Digital ads, social media hide political campaign messaging


By NICHOLAS RICCARDI

Associated Press

The main events in a political campaign used to happen in the open: a debate, the release of a major TV ad or a public event where candidates tried to earn a spot on the evening news or the next day’s front page.

That was before the explosion of Facebook, Twitter and YouTube as political platforms. Now some of a campaign’s most pivotal efforts happen in the often-murky world of social media, where ads can be targeted to ever-narrower slices of the electorate and run continuously with no disclosure of who is paying for them. Reporters cannot easily discern what voters are seeing, and hoaxes and forgeries spread instantaneously. Journalists trying to hold candidates accountable have a hard time keeping up.

“There’s a whole dark area of campaigns out there when, if you’re not part of the target group, you don’t know anything about them,” said Larry Noble of the Campaign Legal Center in Washington, which seeks greater transparency in political spending. “And if reporters don’t know about it, they can’t ask questions about it.”

The problem came to widespread attention during the 2016 presidential race, when Donald Trump’s campaign invested heavily in digital advertising, and the term “fake news” emerged to describe pro-Trump propaganda masquerading as online news. Russian interference in the campaign included covert ads on social media and phony Facebook groups pumping out falsehoods.

The misinformation shows no sign of abating. The U.S. Senate election in Alabama in December was rife with fake online reports in support of Republican Roy Moore, who eventually lost to Democrat Doug Jones amid allegations that Moore had sexual contact with teenagers when he was a prosecutor in his 30s. Moore denied the accusations.

Politicians also try to create their own news operations. U.S. Rep. Devin Nunes’ campaign funded a purported news site called The California Republican, and the executive director of Maine’s Republican party last month acknowledged that he runs an anonymous website critical of Democrats.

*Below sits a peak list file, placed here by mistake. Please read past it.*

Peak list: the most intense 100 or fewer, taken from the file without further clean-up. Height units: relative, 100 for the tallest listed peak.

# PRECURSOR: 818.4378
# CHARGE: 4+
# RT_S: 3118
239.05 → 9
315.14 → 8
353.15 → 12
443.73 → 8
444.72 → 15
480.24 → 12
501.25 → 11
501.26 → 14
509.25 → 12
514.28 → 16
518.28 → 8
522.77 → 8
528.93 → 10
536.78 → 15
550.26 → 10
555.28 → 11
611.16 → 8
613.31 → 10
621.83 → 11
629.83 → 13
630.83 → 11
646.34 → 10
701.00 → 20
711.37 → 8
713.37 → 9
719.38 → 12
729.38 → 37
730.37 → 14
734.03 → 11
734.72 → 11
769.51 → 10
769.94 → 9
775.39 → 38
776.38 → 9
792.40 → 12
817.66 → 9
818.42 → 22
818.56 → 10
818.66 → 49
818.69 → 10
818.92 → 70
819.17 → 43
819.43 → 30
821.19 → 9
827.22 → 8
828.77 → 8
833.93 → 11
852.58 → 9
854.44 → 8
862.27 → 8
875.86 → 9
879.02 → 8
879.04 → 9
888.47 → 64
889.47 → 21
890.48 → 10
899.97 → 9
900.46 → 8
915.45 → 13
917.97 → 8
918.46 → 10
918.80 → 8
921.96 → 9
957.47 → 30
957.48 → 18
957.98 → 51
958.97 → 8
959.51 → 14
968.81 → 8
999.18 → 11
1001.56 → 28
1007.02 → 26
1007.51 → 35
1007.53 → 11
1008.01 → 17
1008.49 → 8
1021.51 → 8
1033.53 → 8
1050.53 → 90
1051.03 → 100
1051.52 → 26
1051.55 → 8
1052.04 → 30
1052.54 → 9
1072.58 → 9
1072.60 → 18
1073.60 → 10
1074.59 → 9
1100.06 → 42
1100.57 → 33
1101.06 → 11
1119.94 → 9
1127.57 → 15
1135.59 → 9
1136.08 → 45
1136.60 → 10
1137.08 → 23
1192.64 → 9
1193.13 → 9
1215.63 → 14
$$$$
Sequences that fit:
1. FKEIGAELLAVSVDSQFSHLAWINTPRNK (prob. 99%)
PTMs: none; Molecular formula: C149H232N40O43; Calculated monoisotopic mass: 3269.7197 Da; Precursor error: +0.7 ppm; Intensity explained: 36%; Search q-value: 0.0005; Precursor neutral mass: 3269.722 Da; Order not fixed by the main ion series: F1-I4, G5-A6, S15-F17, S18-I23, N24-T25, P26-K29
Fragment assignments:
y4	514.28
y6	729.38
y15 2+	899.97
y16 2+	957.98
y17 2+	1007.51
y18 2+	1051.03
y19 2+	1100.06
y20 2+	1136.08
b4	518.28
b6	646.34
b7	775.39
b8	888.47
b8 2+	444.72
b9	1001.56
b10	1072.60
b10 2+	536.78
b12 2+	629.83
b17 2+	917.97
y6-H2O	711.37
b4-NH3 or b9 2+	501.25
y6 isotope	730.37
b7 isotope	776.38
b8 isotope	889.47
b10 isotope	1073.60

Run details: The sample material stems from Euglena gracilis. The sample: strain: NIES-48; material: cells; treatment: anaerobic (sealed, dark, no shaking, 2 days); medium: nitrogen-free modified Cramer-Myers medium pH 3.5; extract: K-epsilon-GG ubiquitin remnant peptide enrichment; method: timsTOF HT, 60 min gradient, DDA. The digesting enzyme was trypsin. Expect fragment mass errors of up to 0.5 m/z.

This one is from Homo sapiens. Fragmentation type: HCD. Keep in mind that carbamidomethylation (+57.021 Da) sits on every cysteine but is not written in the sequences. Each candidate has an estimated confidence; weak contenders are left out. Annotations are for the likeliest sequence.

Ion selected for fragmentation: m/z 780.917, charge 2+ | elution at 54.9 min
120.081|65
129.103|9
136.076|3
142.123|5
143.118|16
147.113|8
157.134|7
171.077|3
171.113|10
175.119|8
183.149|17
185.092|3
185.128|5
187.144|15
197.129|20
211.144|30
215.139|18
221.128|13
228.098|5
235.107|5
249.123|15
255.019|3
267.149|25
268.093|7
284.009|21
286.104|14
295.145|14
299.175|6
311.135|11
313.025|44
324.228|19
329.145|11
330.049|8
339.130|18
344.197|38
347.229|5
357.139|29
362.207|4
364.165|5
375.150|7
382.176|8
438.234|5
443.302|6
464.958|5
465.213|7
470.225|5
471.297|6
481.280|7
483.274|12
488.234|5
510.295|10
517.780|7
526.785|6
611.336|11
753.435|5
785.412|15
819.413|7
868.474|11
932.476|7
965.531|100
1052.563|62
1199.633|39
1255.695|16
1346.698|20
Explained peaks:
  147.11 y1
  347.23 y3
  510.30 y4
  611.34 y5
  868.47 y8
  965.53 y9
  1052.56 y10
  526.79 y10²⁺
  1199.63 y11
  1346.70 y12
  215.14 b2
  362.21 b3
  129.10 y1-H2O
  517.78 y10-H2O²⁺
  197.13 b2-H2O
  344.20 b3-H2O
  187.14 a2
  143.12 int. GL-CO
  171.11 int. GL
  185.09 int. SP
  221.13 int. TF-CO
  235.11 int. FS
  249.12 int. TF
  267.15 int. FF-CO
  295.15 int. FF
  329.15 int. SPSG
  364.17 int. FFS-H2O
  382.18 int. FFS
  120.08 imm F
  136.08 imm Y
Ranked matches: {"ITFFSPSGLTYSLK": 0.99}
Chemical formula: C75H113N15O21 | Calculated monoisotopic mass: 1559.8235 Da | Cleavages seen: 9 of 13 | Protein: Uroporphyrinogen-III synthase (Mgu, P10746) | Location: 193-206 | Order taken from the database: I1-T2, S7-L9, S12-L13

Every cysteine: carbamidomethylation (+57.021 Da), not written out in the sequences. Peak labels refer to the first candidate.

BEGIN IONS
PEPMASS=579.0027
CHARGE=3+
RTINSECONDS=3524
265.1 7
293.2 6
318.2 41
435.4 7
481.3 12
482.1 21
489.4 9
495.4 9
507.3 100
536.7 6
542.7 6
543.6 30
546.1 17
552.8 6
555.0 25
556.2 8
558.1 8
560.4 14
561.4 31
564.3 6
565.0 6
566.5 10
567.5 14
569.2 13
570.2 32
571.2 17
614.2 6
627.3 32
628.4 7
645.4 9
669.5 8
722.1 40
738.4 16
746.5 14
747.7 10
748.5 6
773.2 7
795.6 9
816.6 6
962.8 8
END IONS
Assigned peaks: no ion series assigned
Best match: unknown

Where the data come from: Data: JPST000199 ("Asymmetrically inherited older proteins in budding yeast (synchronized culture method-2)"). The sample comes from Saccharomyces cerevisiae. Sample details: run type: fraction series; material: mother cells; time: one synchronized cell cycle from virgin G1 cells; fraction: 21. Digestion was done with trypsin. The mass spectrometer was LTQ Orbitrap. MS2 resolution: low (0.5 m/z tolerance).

Phony allegations are nothing new in politics. They used to circulate in automated phone calls, mailers that were often thrown away or, as far back as the 1800s, in partisan newspapers that published once a day, noted Garlin Gilchrist, executive director of the Center for Social Media Responsibility at the University of Michigan. The difference now is how quickly false information spreads.

A study released last week found that false information spreads faster and wider on Twitter than real news stories. Researchers at the Massachusetts Institute of Technology traced the path of more than 126,000 stories on Twitter and found the average false story takes about 10 hours to reach 1,500 users compared with about 60 hours for real ones. On average, false information reaches 35 percent more people than true news.

A data analysis by Buzzfeed’s news site after the 2016 election found the most popular fake stories generated greater engagement on Facebook than the top real stories in the three months before Election Day.

Because it’s increasingly easy to fabricate videos, which are viewed as the most reliable evidence available online, reporters “need stronger tools” to weed out frauds, Gilchrist said.

Social media also upends campaign advertising practices. Federal regulations require a record of every political advertisement that is broadcast on television and radio. But online ads have no comparable requirements.

This month, Twitter Chief Executive Officer Jack Dorsey announced the platform would take new steps to try to stop harassment and false information. Facebook has partnered with media organizations, including The Associated Press, to flag false information on its platform.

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